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Annette Annette's answer Anthony Bidaud asked aunt Australia Bartholomew Whittingham Basil Whittingham bird Bournemouth cashbox child cried dark dead dear dear boy death door Emily England eyes face father followed fortune gazed gentleman Gilbert Bidaud give gold goldfields Government Camp Gum Flat hand happy hear heard heart honour hope hour jackass Jim the Hatter John Jones knew lawyer leave letter little lady live look Majoribanks Master Basil mate mind Miss Bidaud morning mother never Newman Chaytor niece night Old Corrie Old Corrie's passed perhaps Philpott plantation pocket present Princetown Argus replied Basil Rivington shaft smile speak spoke strange stranger sure Switzerland Sydney tell There's thing thought thousand pounds told took township turned Uncle Gilbert Villa Bidaud voice walked week wish woman words
Page 30 - I am glad to hear it. You seem tired." " I have been walking all day and all night, and all day and all night again, for more days and nights than I care to count. I have done nothing but walk, walk, walk, since my arrival at this world's end.
Page 90 - Corrie had finished his, and now, pipe in mouth, he leant his back against a great tree and contemplated his guests. " Little lady ! Little lady ! " The sound came from within the hut. Chaytor started, Basil looked up with a piece of mutton between his thumb and knife : forks they had none. " Basil ! Basil ! Basil and Annette ! Little lady ! Little lady ! " " It's the magpie I told you about," said Old Corrie to Basil, "the last time 1 saw you.
Page 148 - But to be compelled to write in this way — do you understand now what I mean when I say that I do not...
Page 60 - It would be flying in the face of Providence to neglect it. The first law of nature is Self.
Page 44 - He is capable of it, capable of any villainy. Can I do nothing to save her ? " I am powerless. I have no claim upon her ; I have no right to be here. But I will not go away without seeing, without speaking to her. If he takes her from this place, which is likely enough, I will follow them. She must not, she must not be left to the tender mercies of that jackal.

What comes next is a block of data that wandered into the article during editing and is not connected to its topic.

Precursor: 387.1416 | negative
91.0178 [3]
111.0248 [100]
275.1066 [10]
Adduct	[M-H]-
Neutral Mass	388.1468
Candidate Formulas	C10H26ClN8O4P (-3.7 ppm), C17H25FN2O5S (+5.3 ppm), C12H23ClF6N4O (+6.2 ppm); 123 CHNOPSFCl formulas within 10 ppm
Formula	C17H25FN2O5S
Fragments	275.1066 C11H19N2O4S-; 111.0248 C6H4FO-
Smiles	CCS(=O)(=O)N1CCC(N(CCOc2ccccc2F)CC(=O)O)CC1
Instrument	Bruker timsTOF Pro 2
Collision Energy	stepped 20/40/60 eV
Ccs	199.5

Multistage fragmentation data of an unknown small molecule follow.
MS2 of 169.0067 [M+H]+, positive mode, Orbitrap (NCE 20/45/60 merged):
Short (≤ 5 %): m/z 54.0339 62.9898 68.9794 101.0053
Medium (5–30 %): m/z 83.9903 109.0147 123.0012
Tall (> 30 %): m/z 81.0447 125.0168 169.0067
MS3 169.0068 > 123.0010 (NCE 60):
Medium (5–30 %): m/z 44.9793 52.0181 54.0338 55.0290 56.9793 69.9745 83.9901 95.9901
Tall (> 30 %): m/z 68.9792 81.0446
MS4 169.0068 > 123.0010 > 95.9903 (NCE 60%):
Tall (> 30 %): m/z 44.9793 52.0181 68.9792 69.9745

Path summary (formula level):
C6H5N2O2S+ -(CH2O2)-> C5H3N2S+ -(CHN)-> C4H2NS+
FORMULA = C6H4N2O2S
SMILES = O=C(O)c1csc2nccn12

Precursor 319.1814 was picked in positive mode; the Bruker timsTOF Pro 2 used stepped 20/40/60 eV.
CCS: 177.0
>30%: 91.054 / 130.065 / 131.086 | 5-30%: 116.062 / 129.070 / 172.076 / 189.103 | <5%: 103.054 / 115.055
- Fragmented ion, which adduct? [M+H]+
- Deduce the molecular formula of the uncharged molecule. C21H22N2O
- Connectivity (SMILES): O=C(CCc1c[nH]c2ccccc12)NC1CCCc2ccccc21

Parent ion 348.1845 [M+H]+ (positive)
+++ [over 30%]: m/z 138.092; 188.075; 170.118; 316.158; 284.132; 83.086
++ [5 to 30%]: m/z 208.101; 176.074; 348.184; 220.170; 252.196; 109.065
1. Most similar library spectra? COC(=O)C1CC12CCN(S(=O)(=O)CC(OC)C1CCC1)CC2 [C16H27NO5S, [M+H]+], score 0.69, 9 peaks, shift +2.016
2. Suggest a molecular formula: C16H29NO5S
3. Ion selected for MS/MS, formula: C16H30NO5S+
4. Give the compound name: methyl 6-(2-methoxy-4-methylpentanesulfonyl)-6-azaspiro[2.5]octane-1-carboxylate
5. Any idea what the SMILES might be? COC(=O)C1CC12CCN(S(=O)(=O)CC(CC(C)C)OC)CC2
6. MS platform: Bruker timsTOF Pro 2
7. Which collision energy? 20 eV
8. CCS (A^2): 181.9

Page 187 - Philpott," printed on it, and in a corner, " Private Inquiry," to which was added the address of the house in which they were sitting. " Do you carry on your business here, then ? " inquired Basil. " Partly, sir," replied Mr. Philpott. "I am engaged at an office in Surrey Street, but it is seldom that my time . is fully occupied there, and as I am not on full pay I stipulate that I shall be free to undertake any little bit of business that may fall into my hands in a private way.
Page 82 - Don't let it, old fellow. Pluck up courage; it's only for a few minutes, and then you will be safe at the top. Now then, with a will." It required a will on Basil's part, he was so weak, and more than once he feared that it was all over with him ; but at length the difficult...
Page 162 - ... and a lunatic asylum were founded. Not even a mushroom town in these new countries can exist without something in the shape of a municipal council, and one was formed in Princetown, over the elections for which there was prodigious excitement. Churches and chapels, even a synagogue, were erected by voluntary contributions, and there were churchyards in which already wanderers found rest. All the important buildings were now of wood, and there was...